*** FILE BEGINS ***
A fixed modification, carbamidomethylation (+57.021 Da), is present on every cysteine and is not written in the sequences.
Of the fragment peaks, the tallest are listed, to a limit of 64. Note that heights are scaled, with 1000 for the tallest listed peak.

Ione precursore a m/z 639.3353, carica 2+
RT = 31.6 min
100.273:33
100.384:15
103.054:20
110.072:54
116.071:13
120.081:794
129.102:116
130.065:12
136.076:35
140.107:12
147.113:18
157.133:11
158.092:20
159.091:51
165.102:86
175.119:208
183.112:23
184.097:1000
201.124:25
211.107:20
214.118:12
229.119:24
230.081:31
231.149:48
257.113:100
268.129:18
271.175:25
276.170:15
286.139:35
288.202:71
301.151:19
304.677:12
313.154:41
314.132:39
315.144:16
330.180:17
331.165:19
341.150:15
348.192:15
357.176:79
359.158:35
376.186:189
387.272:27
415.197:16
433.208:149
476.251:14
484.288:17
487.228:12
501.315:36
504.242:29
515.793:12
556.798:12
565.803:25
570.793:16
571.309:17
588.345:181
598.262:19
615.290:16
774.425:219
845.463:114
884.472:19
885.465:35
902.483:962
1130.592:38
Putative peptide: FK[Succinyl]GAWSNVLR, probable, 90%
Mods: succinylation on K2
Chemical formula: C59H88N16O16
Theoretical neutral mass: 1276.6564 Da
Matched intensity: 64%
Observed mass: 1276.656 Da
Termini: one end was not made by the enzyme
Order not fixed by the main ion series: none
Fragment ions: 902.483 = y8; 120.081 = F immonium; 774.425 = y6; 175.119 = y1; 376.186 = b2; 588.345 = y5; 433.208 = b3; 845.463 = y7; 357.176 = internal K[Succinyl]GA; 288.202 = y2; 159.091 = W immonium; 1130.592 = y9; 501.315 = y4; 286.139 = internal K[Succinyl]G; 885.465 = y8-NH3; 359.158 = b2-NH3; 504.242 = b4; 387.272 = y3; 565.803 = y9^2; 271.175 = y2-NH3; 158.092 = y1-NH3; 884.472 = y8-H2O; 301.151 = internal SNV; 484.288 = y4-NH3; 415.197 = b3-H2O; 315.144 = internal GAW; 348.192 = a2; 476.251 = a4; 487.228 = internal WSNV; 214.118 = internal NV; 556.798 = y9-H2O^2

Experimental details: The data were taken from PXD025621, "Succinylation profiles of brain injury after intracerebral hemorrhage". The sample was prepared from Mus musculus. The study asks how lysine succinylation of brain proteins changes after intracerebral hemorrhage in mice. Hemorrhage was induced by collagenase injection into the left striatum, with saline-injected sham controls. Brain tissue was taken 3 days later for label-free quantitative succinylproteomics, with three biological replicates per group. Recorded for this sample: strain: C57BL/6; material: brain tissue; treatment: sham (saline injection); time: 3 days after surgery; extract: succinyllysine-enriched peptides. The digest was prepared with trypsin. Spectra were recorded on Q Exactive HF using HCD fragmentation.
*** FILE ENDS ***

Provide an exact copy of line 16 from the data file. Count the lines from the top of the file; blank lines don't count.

157.133:11